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The Bronze Age Körös Off-Tell Archaeological (BAKOTA) Field School: Undergraduate Training in Fieldwork and Independent Research Reporting in European Archaeology is a summer program sponsored by Quinnipiac University and the National Science Foundation’s Research Experiences for Undergraduates Site program (Award N0. 1460820).

Field School dates:

July 3-August 16, 2018

During this six week program, selected undergraduate students will: 1) work with an international research team while they analyze archaeological material, 2) participate in seminars and workshops taught by experts on archaeological method and theory and the cultural history of Eastern Europe, 3) visit museums and archaeological sites, 4) plan and complete an independent research project with a faculty mentor, and 5) live in a small town and learn about life in Hungary from the villagers, Hungarian students, and visiting project participants. Professional development mentoring will take place before the program starts, throughout the research season, and post-project. Participants will also receive training in ethical and equitable fieldwork codes of conduct, including Responsible Conduct in Research (RCR) and sexual harassment awareness training.

The first week of the research experience will be spent in Szeged, Hungary where students will receive introductory training, participate in workshops related to academic writing and statistical techniques, learn about the background of the BAKOTA project, and establish a connection with their research project and mentor. The remaining five weeks will be spent in Vésztő, Hungary where the team will carry out the various research projects using archaeological material from BAKOTA project excavations.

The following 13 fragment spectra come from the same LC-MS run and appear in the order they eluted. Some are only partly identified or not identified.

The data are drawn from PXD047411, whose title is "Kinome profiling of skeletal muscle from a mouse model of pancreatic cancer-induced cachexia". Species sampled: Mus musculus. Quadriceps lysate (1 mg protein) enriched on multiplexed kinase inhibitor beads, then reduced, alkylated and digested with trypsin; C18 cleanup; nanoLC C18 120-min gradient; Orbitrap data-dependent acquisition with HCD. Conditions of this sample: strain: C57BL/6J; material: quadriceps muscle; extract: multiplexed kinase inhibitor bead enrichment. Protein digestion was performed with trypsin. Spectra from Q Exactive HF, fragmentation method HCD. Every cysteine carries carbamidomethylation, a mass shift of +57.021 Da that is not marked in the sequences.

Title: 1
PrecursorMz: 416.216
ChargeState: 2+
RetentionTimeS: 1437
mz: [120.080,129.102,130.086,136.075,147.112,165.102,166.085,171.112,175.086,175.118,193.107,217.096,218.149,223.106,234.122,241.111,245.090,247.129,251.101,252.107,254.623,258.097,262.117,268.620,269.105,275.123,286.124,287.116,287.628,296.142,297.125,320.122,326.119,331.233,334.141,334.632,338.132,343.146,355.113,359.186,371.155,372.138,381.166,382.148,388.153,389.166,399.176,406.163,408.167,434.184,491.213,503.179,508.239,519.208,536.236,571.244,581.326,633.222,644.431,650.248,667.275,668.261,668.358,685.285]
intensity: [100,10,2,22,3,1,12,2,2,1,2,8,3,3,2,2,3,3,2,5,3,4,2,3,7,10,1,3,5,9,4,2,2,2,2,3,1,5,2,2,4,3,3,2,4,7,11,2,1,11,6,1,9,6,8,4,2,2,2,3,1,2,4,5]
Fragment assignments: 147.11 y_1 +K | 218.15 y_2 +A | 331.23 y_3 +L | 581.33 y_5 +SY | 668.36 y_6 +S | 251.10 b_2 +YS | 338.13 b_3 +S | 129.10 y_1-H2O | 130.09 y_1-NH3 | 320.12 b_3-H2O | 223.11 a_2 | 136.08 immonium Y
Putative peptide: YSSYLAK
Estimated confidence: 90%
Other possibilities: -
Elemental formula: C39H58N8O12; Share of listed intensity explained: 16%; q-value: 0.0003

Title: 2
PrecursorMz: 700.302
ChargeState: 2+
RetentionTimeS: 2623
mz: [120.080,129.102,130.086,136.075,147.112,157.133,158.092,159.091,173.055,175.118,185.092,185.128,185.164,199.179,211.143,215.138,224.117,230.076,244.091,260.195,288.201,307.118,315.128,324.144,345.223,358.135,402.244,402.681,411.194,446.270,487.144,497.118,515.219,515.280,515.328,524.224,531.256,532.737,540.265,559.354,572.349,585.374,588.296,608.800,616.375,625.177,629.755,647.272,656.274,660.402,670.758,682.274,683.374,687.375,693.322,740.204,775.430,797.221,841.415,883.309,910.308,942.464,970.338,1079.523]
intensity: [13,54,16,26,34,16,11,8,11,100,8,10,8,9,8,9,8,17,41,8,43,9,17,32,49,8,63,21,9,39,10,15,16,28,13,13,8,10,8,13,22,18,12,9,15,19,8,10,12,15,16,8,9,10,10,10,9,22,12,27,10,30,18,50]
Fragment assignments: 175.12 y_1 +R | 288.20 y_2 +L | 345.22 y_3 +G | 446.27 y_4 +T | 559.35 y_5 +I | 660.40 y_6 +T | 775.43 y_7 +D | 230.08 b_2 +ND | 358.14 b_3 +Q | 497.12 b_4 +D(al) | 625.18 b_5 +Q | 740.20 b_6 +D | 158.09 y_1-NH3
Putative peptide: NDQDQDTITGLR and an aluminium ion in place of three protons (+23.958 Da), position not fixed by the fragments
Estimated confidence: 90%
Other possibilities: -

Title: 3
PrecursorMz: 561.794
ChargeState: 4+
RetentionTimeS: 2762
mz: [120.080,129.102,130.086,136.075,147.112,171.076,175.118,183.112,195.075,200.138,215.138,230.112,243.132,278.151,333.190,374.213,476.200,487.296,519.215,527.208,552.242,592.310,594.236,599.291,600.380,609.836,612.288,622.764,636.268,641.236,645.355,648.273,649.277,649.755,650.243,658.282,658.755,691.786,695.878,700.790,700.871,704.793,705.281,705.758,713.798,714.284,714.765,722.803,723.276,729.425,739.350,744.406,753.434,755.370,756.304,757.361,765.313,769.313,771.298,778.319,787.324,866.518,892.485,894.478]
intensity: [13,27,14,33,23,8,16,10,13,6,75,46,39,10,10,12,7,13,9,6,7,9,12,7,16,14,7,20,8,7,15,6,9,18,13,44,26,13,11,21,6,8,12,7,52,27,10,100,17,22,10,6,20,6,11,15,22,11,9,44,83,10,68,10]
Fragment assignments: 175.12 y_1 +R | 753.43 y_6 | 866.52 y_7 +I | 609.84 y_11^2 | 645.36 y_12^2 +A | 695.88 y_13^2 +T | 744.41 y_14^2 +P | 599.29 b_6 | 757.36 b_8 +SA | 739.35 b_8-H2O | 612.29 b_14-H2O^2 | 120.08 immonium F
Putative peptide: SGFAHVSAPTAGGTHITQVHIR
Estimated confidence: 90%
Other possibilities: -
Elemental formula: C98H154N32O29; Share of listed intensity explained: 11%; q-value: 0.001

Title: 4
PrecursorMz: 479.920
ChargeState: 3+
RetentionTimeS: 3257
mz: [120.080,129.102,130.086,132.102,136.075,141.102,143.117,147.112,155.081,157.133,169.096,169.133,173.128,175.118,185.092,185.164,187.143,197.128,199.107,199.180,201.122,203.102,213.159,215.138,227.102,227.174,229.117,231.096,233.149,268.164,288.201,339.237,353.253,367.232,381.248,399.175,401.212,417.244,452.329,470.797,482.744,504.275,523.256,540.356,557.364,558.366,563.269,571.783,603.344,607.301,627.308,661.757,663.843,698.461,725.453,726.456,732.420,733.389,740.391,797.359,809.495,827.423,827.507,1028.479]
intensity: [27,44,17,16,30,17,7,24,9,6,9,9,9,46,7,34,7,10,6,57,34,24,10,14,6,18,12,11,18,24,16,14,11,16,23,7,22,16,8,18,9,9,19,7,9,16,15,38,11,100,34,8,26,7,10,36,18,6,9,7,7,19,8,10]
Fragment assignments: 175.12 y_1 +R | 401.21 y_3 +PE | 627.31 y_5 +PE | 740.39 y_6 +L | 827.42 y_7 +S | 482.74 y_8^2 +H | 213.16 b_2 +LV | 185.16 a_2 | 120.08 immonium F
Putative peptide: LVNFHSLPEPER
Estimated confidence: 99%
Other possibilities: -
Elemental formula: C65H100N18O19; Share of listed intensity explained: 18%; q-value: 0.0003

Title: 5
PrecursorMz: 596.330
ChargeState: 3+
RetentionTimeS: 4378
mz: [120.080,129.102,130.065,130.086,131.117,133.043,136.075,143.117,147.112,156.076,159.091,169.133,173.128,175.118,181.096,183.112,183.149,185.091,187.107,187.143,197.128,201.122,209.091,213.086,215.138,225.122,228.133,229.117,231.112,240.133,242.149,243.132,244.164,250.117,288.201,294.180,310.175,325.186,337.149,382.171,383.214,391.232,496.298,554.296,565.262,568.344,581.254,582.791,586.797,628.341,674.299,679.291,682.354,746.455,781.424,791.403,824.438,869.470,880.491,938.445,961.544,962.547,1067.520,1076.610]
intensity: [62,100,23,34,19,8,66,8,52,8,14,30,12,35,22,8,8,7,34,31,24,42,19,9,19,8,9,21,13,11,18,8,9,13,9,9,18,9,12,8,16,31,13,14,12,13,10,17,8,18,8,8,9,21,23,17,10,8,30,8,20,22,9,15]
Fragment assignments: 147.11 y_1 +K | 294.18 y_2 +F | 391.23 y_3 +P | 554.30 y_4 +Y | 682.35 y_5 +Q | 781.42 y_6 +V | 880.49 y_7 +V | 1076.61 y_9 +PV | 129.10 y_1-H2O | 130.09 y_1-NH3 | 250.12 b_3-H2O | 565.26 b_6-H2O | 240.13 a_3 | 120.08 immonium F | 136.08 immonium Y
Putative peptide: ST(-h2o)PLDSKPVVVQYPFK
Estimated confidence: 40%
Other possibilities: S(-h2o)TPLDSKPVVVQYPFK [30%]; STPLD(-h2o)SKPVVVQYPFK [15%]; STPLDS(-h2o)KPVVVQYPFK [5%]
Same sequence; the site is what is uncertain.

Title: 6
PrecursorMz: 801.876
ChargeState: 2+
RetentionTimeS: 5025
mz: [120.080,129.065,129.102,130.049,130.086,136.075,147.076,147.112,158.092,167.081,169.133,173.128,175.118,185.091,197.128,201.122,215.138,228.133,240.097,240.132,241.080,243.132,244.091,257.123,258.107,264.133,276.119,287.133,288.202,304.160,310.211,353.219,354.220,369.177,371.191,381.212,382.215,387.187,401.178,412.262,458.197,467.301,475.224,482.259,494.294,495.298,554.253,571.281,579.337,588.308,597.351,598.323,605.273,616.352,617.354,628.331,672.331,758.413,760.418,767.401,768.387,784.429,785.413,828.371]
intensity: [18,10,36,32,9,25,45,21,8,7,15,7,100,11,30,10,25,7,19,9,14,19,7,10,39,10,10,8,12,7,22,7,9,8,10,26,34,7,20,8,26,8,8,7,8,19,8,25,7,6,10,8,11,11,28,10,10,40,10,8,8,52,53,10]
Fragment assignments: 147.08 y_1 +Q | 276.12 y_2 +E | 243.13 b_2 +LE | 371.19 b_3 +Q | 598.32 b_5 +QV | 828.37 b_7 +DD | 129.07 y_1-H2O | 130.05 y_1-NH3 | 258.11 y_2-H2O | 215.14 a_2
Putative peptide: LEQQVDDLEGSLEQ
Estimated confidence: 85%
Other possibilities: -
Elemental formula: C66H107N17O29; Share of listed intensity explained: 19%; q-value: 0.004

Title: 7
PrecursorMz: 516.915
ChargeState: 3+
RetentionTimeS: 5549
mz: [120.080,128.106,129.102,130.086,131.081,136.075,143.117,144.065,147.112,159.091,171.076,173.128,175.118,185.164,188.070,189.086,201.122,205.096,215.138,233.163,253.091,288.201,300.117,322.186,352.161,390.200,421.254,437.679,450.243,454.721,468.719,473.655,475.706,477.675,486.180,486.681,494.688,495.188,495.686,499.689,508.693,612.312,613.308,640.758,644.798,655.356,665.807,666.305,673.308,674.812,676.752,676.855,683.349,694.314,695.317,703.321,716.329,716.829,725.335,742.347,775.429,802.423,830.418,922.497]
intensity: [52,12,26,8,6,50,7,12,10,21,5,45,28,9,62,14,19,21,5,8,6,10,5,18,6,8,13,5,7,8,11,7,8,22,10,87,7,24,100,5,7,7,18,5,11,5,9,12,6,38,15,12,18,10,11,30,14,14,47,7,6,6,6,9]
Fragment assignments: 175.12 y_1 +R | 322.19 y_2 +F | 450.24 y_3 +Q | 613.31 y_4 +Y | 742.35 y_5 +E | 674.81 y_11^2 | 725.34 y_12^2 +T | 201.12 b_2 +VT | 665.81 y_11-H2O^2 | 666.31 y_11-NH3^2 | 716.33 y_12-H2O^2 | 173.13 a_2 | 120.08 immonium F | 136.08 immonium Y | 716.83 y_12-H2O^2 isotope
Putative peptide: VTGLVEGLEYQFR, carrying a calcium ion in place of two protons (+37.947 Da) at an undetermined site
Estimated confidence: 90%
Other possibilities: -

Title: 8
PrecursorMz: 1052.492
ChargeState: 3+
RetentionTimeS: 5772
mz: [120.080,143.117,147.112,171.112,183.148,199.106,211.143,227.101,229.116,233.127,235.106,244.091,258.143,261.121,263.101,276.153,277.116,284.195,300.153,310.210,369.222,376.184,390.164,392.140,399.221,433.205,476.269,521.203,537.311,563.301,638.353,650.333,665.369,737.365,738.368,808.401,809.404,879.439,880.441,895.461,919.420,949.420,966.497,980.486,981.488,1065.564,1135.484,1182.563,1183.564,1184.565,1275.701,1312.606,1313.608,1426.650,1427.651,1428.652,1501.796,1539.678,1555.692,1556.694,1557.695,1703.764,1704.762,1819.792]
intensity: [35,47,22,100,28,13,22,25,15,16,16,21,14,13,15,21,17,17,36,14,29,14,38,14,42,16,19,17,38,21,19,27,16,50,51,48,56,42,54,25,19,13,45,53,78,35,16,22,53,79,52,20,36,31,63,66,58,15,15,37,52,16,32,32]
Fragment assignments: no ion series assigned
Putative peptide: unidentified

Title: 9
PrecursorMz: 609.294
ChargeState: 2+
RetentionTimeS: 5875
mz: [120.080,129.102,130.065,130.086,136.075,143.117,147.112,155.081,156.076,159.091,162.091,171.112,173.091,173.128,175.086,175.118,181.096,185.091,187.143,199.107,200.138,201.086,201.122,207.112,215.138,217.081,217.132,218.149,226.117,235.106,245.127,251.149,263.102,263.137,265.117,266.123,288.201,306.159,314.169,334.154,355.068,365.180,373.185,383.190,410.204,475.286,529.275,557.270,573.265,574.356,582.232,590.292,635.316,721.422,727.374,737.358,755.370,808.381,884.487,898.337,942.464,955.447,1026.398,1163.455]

The application process for the BAKOTA Field School is highly competitive; 8 students will be selected to participate. Selected undergraduates will receive room and board, travel, and a summer stipend (total: $3,000) due to generous support from the National Science Foundation Research Experiences for Undergraduates Sites Program.


American undergraduate student’s online application:


Independent Research Projects: Accepted students will develop a research plan with a faculty mentor, collect original data, analyze and interpret the results, and present and publish the finished product. Click here to see examples from previous participants who presented their findings at the Society for American Archaeology meetings in 2016 and 2017. Faculty mentors will be available before and after the field season in helping students master an analytical skill, and during the field-school students will have access to a wide range of specialists to help contextualize their research and interpret their results.

Applicants are asked to choose one independent research project from the list below, and explain their interest and ability to carry out the project in the online application. Please also indicate one “backup” project option if your primary project choice is full.